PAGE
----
Accidental folk hero George Wilder.
George Wilder was a New Zealand burglar who became a folk hero in the 1960s for his multiple escapes from prison and his non-violent approach to crime.
Wilder's first escape, from New Plymouth prison in 1962, made headlines as he managed to evade capture for 65 days without using violence, avoiding capture by staying in holiday homes and leaving apology notes for the owners.
However, it was his second escape that really captured the public's imagination. Wilder managed to stay on the run for more than six months, traveling all over the North Island by foot, car, boat, bicycle, and even horseback. During this time, Wilder gained a reputation as a charming and resourceful outlaw, with the public often siding with him over the police. “People would leave out trays of scones in case he happened to be running past and needed a feed.” His escapades became the stuff of legend and were even celebrated in song by The Howard Morrison Quartet with their hit "The Wild(er) NZ Boy." He was finally captured in a deer culler's hut on the Napier-Taupo Road, where he had been living off the land and enjoying a comfortable lifestyle.
George Wilder, handcuffed to Constable R.J. Clarke, is taken to a police car at Taupo. With them is Sgt. T.A. Marsom, who made the arrest. Photo credit: Taupo Times.
While Wilder's escapes were exciting and earned him a certain level of fame, they also had consequences. His third escape, which involved a sawn-off shotgun and the kidnapping of three people, resulted in additional sentences being added to his original offences. When all was said and done, Wilder ended up serving more than a decade in prison.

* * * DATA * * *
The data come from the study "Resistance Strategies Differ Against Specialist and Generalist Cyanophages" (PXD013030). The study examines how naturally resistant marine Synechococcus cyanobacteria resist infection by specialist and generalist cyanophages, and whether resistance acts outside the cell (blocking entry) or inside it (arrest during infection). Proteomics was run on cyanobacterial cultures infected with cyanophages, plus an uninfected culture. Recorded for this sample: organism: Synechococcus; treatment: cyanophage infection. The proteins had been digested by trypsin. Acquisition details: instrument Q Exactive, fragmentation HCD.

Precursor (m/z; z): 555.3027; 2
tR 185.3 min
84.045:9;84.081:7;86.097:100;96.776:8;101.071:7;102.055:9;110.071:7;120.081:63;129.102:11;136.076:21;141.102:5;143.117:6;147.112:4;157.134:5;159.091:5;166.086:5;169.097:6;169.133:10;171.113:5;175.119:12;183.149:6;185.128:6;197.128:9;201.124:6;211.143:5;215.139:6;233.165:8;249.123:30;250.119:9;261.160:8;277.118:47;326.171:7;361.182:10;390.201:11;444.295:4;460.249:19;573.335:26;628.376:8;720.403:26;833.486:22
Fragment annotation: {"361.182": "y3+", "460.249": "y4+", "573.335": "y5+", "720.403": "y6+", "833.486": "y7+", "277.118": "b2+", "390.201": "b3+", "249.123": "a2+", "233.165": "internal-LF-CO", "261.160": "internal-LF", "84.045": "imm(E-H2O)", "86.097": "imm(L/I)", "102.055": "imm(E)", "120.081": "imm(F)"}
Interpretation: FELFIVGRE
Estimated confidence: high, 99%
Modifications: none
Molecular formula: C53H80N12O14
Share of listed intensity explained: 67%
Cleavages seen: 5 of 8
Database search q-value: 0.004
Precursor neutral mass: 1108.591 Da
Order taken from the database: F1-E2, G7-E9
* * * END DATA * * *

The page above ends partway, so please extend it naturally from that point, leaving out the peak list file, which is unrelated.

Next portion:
Despite the criminal nature of his actions, Wilder has remained a beloved figure in New Zealand history. His resourcefulness and refusal to resort to violence during his escapes have made him something of a folk hero. In fact, many people believed that he had earned the right to freedom during his time on the run.
George Wilder (extreme left) with the Cape Turnagain golf team.
Despite his fame, Wilder managed to keep a low profile in later years. He lived in a small settlement at the bottom of Hawke's Bay, far from the public eye. It's a fitting end for a man who has always been skilled at evading capture and staying hidden. While his legacy is complex, there's no denying the impact that George Wilder has had on New Zealand's history and culture. His escapades will likely continue to be remembered and talked about for years to come.